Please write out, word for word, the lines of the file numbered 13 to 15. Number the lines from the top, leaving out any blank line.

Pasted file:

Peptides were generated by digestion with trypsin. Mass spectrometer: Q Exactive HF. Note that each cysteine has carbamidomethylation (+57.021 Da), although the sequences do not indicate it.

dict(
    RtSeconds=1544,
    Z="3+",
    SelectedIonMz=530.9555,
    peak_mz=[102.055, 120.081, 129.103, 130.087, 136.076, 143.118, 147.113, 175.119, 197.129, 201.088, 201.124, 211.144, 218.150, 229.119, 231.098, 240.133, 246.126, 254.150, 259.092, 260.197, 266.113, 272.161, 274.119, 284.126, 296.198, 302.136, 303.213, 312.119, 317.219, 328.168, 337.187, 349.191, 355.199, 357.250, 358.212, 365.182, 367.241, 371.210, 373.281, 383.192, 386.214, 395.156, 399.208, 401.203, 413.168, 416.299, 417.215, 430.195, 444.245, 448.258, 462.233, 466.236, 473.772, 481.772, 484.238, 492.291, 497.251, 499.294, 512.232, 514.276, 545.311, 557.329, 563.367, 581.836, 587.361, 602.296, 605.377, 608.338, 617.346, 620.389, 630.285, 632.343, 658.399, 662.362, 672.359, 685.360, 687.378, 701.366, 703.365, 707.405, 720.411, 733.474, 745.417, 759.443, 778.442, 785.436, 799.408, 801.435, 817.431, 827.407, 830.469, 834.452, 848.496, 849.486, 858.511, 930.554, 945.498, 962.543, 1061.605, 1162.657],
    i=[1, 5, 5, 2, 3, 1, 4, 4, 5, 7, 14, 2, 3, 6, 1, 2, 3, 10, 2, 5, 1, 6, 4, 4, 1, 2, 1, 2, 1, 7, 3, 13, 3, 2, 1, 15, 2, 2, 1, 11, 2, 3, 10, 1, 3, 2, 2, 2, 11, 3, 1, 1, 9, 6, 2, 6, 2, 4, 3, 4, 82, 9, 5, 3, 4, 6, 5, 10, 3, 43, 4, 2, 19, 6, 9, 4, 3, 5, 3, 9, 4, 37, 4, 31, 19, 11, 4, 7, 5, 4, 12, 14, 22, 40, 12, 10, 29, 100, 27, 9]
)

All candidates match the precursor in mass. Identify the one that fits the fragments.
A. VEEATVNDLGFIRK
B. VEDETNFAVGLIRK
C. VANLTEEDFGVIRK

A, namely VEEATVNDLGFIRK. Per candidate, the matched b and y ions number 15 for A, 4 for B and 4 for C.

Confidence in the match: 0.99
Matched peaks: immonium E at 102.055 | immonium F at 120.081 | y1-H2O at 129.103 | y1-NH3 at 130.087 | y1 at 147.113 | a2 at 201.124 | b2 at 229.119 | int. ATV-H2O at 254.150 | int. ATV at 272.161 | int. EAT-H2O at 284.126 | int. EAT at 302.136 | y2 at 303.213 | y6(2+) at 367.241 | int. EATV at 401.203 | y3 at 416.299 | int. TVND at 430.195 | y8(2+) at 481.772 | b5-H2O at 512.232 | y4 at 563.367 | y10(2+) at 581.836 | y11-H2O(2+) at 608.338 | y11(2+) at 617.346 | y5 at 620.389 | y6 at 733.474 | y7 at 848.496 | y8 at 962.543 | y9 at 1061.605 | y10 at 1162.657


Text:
A, namely VEEATVNDLGFIRK. Per candidate, the matched b and y ions number 15 for A, 4 for B and 4 for C.

Confidence in the match: 0.99
Matched peaks: immonium E at 102.055 | immonium F at 120.081 | y1-H2O at 129.103 | y1-NH3 at 130.087 | y1 at 147.113 | a2 at 201.124 | b2 at 229.119 | int. ATV-H2O at 254.150 | int. ATV at 272.161 | int. EAT-H2O at 284.126 | int. EAT at 302.136 | y2 at 303.213 | y6(2+) at 367.241 | int. EATV at 401.203 | y3 at 416.299 | int. TVND at 430.195 | y8(2+) at 481.772 | b5-H2O at 512.232 | y4 at 563.367 | y10(2+) at 581.836 | y11-H2O(2+) at 608.338 | y11(2+) at 617.346 | y5 at 620.389 | y6 at 733.474 | y7 at 848.496 | y8 at 962.543 | y9 at 1061.605 | y10 at 1162.657